National Assembly for Wales / Cynulliad Cenedlaethol Cymru
Health and Social Care Committee / Y Pwyllgor Iechyd a Gofal Cymdeithasol


Public Health (Wales) Bill / Bil Iechyd y Cyhoedd (Cymru)


Evidence from UK Faculty of Public Health – PHB 67 / Tystiolaeth gan Cyfadran Iechyd y Cyhoedd y DU – PHB 67



Health and Social Care Committee

National Assembly for Wales

Pierhead Street

Cardiff CF99 1NA




3 September 2015


UK Faculty of Public Health response to the National Assembly for Wales consultation of the Public Health (Wales) Bill


About the UK Faculty of Public Health


The UK Faculty of Public Health (FPH) is committed to improving and protecting people’s mental and physical health and wellbeing. FPH is a joint faculty of the three Royal Colleges of Public Health Physicians of the United Kingdom (London, Edinburgh and Glasgow). Our vision is for better health for all, where people are able to achieve their fullest potential for a healthy, fulfilling life through a fair and equitable society. We work to promote understanding and to drive improvements in public health policy and practice.


As the leading professional body for public health specialists in the UK, our members are trained to the highest possible standards of public health competence and practice – as set by FPH. With 3,300 members based in the UK and internationally, we work to develop knowledge and understanding, and to promote excellence in the field of public health. For more than 40 years we have been at the forefront of developing and expanding the public health workforce and profession.


Consultation response


The UK Faculty of Public Health (FPH) welcomes this opportunity to respond to the National Assembly for Wales’ consultation of the Public Health (Wales) Bill. At each stage of the development of the proposed Bill, FPH has responded to each relevant consultation, including on both the Green Paper[1] and the White Paper.[2] 

FPH strongly supports Wales’ commitment to Health in All Policies and the new Future Generations Act and we are pleased to see the proposal for separate legislation on minimum unit pricing of alcohol. However, we are concerned that key prevention measures have been left out of the proposed Public Health (Wales) Bill, most notably, provisions to tackle obesity including policies to develop nutritional standards and address the relative affordability of healthy food.


The broad ranging proposals set out within the White Paper consultation that preceded this latest consultation were very encouraging, including action to reduce the harms to health caused by smoking, alcohol misuse and obesity. As the Welsh Government indicated, and FPH was confident of, they provided a set of practical actions which, when combined, would have a positive impact on health and wellbeing in Wales.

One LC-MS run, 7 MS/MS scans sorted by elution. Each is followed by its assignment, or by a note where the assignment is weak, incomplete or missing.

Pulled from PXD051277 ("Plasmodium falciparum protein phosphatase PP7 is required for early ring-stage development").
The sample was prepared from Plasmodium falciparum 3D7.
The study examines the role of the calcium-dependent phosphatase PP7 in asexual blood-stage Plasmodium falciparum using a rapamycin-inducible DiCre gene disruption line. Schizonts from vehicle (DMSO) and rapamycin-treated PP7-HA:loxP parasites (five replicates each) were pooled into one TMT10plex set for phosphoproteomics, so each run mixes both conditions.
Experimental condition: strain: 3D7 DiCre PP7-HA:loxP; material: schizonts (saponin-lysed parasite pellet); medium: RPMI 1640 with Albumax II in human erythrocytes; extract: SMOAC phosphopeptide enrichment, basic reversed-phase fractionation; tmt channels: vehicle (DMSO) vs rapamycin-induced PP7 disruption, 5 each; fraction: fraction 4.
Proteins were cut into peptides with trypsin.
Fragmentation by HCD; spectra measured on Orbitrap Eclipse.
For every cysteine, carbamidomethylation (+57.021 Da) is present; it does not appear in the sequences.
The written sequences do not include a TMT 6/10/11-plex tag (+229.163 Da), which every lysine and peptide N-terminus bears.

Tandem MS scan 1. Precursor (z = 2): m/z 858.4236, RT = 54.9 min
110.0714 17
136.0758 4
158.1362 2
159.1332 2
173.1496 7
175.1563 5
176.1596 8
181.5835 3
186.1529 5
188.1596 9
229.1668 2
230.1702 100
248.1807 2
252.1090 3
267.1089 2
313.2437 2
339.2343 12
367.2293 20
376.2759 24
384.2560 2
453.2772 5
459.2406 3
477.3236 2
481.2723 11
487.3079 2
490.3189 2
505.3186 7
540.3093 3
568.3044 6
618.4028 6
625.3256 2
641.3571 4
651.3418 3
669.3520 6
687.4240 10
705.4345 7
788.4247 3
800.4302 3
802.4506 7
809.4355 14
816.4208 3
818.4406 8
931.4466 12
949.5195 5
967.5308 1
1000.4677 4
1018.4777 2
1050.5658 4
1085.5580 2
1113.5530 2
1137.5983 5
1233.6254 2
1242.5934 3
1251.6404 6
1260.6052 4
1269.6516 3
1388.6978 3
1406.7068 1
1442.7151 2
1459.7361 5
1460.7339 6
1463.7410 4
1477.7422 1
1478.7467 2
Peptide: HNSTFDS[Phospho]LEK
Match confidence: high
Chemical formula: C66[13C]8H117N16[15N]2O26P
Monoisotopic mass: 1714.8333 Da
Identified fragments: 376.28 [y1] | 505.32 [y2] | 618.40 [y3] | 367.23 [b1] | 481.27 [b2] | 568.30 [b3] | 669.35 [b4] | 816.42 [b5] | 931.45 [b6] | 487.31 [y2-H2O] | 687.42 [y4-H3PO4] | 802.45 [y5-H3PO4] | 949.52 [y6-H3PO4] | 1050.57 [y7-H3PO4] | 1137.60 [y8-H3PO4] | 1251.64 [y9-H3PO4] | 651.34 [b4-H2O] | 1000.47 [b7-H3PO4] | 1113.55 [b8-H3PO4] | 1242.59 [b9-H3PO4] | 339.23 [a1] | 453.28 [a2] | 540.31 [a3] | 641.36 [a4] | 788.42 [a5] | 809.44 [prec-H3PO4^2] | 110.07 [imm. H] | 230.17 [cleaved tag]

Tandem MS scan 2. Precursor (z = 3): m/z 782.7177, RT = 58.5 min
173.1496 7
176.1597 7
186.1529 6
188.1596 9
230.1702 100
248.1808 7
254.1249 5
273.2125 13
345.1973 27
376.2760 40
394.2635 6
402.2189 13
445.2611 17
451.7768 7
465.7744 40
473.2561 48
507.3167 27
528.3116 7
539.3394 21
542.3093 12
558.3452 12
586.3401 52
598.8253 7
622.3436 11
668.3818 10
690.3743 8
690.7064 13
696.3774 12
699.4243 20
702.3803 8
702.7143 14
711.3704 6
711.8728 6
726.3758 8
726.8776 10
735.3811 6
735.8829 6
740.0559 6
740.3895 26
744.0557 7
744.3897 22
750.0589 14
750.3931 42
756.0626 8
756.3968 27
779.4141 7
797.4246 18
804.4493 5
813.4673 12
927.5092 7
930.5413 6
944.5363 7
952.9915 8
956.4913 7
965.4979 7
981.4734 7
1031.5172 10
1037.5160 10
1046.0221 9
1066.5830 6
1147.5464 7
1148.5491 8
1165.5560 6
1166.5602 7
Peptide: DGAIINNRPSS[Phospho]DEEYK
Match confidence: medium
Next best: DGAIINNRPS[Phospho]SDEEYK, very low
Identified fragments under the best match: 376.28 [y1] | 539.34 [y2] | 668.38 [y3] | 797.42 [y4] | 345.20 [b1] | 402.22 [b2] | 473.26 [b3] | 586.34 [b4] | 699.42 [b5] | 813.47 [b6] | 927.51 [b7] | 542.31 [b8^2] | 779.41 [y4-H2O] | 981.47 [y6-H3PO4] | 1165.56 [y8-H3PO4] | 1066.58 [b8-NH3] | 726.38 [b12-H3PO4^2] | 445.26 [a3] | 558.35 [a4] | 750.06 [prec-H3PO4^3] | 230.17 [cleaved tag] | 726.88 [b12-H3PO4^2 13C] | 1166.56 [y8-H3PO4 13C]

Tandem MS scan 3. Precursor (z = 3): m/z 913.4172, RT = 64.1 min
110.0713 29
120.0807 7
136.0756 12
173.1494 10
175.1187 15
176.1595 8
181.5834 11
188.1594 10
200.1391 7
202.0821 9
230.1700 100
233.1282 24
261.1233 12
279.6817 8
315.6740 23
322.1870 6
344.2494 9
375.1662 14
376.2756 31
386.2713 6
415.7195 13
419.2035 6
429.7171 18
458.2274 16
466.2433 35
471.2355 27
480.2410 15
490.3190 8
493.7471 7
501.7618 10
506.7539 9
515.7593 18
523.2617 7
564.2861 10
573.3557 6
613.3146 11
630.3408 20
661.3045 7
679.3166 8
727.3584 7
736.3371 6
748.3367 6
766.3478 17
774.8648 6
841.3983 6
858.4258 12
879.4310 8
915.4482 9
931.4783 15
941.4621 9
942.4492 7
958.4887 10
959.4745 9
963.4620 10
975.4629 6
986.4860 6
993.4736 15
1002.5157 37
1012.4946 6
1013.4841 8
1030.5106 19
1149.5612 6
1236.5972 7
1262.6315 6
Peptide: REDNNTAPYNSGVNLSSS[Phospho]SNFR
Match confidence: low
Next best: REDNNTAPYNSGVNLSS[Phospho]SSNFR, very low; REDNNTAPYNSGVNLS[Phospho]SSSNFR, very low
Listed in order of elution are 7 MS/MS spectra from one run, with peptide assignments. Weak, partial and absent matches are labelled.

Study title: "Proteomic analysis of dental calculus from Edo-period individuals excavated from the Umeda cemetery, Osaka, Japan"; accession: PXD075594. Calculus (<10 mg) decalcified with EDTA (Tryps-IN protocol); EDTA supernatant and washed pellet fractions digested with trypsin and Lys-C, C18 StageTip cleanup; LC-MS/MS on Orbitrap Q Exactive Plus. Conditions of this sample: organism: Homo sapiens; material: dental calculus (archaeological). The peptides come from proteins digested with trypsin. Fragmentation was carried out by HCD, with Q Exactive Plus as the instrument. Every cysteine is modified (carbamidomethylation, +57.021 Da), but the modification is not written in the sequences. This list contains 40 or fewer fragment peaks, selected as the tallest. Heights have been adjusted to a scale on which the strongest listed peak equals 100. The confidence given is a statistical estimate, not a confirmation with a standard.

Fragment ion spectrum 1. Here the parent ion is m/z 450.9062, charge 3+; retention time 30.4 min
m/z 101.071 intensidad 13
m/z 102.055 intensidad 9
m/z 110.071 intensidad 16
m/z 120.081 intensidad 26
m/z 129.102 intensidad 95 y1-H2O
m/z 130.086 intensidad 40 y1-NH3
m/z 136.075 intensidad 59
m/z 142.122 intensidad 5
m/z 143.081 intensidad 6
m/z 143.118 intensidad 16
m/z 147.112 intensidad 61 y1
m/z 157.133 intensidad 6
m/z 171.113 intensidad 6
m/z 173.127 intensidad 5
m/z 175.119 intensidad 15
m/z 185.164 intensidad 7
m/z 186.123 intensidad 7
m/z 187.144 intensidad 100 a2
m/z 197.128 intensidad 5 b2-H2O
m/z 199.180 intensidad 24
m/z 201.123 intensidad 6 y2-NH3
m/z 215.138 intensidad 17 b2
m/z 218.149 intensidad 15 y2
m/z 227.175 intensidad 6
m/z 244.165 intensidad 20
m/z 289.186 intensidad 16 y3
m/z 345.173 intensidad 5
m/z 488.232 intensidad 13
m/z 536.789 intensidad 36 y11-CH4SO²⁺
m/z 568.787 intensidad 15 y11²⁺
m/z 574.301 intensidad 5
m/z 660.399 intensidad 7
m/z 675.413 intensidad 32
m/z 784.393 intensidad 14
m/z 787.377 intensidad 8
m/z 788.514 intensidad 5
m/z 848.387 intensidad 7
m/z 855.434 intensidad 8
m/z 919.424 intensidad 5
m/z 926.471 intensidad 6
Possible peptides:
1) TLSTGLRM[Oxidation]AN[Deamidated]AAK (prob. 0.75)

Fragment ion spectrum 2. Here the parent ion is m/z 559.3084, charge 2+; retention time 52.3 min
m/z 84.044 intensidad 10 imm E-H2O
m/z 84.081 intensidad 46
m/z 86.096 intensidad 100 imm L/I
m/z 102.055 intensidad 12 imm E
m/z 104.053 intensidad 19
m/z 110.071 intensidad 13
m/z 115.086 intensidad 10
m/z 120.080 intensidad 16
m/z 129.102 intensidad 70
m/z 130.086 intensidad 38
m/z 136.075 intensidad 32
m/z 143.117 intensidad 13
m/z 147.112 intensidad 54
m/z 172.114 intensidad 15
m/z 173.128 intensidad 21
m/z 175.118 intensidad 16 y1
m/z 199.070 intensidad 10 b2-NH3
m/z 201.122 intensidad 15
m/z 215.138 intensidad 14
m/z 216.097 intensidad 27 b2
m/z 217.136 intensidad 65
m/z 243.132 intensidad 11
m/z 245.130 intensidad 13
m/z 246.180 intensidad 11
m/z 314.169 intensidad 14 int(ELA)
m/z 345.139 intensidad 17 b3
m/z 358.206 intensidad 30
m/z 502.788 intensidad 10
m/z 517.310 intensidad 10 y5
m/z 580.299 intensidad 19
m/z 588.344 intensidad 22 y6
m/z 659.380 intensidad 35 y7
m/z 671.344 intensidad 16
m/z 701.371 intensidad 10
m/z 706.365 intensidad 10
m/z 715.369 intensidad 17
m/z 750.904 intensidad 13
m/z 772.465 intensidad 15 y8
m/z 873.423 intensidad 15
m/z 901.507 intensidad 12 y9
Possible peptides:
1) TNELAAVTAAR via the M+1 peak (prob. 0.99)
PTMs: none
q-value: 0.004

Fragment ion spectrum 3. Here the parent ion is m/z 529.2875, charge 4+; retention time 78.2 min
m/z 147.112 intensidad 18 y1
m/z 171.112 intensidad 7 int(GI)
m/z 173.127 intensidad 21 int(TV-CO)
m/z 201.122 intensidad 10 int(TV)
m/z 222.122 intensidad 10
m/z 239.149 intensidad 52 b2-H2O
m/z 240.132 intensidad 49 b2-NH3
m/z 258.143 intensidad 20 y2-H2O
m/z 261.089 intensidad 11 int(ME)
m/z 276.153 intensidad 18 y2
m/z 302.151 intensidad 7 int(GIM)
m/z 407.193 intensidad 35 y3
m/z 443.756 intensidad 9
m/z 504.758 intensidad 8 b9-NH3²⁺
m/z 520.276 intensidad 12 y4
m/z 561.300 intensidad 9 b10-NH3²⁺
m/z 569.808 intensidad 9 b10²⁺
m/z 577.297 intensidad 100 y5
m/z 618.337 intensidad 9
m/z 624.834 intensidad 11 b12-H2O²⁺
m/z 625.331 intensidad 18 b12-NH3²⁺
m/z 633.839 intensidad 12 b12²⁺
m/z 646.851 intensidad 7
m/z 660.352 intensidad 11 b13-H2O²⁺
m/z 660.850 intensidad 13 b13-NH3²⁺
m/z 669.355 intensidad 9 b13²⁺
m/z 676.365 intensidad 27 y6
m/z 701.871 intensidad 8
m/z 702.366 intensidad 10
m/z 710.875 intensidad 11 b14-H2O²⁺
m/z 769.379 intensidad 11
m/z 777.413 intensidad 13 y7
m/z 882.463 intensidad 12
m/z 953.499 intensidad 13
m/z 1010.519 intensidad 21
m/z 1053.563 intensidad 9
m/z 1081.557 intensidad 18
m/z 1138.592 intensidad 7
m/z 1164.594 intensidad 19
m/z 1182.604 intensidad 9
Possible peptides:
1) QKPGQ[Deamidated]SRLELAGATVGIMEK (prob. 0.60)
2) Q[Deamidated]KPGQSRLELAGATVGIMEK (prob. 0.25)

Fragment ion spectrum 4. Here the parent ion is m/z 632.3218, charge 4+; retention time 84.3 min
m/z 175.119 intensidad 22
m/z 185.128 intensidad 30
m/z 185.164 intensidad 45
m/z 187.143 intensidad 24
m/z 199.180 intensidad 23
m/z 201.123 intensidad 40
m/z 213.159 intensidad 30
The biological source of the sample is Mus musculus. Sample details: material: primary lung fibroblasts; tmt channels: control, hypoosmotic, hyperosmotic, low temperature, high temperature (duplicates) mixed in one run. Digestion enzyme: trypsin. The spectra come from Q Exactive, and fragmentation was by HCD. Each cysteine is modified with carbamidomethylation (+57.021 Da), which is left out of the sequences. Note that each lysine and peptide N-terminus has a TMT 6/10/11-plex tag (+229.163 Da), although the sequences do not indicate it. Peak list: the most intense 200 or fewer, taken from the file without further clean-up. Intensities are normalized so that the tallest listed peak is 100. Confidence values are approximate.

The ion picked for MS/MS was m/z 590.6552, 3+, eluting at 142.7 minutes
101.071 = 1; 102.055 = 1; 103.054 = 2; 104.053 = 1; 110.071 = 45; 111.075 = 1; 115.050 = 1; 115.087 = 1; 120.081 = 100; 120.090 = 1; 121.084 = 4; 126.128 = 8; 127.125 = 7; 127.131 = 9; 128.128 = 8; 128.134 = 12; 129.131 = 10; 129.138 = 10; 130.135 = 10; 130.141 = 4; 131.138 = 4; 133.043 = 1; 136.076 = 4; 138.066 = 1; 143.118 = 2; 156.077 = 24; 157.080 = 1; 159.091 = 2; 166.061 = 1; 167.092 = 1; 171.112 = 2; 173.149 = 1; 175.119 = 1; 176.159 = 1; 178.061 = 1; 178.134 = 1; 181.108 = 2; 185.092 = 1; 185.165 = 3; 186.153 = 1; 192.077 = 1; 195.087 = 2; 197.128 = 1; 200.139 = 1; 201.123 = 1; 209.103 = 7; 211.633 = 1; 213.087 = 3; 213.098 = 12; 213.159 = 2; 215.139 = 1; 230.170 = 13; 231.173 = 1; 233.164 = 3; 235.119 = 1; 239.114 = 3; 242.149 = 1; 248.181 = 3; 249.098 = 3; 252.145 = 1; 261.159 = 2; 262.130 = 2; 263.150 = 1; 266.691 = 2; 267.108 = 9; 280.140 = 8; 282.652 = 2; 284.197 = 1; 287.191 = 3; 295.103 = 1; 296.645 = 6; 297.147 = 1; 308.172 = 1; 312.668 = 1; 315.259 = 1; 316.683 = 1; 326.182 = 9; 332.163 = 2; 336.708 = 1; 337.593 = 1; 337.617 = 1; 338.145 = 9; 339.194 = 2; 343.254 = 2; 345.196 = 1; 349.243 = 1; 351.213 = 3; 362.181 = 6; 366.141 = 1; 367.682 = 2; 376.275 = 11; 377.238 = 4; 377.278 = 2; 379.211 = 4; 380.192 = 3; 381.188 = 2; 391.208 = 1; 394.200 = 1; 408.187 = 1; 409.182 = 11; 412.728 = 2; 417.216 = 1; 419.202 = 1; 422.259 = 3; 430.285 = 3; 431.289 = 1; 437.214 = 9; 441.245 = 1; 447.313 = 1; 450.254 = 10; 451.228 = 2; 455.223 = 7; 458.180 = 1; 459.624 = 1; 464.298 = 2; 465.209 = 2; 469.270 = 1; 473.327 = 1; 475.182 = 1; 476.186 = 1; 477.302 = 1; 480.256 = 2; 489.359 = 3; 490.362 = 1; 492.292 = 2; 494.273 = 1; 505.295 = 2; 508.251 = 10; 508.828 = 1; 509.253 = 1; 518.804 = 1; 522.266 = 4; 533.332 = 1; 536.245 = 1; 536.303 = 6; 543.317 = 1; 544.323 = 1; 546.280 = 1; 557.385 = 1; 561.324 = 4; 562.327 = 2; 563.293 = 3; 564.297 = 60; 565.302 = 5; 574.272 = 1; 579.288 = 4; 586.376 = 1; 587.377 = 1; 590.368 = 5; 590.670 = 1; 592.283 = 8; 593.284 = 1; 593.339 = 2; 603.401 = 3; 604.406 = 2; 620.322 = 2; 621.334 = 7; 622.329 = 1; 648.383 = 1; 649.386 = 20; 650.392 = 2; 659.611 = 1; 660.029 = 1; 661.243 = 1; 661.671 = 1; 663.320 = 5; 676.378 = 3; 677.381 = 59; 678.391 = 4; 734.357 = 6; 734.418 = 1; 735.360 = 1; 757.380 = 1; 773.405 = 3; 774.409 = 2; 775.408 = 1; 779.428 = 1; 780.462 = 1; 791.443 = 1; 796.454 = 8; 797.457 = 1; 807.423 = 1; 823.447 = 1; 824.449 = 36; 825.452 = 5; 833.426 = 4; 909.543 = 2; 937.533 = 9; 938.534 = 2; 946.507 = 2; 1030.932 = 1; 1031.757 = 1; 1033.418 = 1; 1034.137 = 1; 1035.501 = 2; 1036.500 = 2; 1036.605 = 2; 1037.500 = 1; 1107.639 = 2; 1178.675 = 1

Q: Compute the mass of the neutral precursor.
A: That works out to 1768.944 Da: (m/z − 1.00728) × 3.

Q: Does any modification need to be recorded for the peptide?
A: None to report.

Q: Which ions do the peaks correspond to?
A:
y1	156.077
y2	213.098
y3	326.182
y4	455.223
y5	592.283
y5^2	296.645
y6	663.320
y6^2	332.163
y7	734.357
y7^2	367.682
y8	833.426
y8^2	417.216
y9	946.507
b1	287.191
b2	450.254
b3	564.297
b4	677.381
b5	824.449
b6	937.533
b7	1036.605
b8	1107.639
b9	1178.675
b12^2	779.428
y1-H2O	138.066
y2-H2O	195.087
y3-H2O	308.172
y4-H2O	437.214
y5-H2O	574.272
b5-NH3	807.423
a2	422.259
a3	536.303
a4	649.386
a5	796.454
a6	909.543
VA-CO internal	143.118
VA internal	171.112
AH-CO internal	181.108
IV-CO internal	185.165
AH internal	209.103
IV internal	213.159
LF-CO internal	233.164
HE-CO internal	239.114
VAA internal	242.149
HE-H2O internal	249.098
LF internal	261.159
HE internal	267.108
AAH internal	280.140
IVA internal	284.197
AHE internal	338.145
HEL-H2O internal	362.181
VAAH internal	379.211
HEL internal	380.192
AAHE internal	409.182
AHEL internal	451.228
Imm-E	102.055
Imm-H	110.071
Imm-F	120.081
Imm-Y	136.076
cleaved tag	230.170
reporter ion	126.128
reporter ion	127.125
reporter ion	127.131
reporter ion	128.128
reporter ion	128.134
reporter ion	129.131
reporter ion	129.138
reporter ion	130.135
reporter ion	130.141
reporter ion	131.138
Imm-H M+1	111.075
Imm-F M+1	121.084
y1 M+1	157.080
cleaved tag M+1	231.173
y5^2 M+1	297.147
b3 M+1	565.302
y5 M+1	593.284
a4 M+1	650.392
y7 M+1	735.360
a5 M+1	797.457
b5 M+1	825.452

FPH further reiterates and emphases that a firm commitment to upstream legislative action to ensure health is at the heart of all national and local government policy formulation – thereby reducing health inequalities by taking action across all social and economic determinants of health – is critical. We therefore strongly advocate that a framework for health in all policies should form a central pillar of an eventual public health Bill, ensuring strong cross-sectoral collaborative links may be made and a strategic national approach adopted, supported by local initiatives.


We thus underscore the importance of the introduction of a statutory duty on Ministers to consider the health impact of all policies developed across the Welsh Government, which will be of practical utility in improving health outcomes and reducing health inequalities. This will ensure that public health is at the heart of wide ranging departmental portfolios and central to policy formulation, e.g. in relation to the economy, transport, town planning, housing and the environment, early years, mental health and wellbeing and education (including adult education).


It is regrettable that this consultation does not also build on the positive signal made within the original Green Paper, in which significant weight was given to this pioneering and progressive public policy proposal which would have the potential to make a tremendous impact on the health of the Welsh population. FPH would welcome the opportunity to discuss this issue in greater detail and offers the support of our expert membership to the Welsh Government in addressing these important concerns.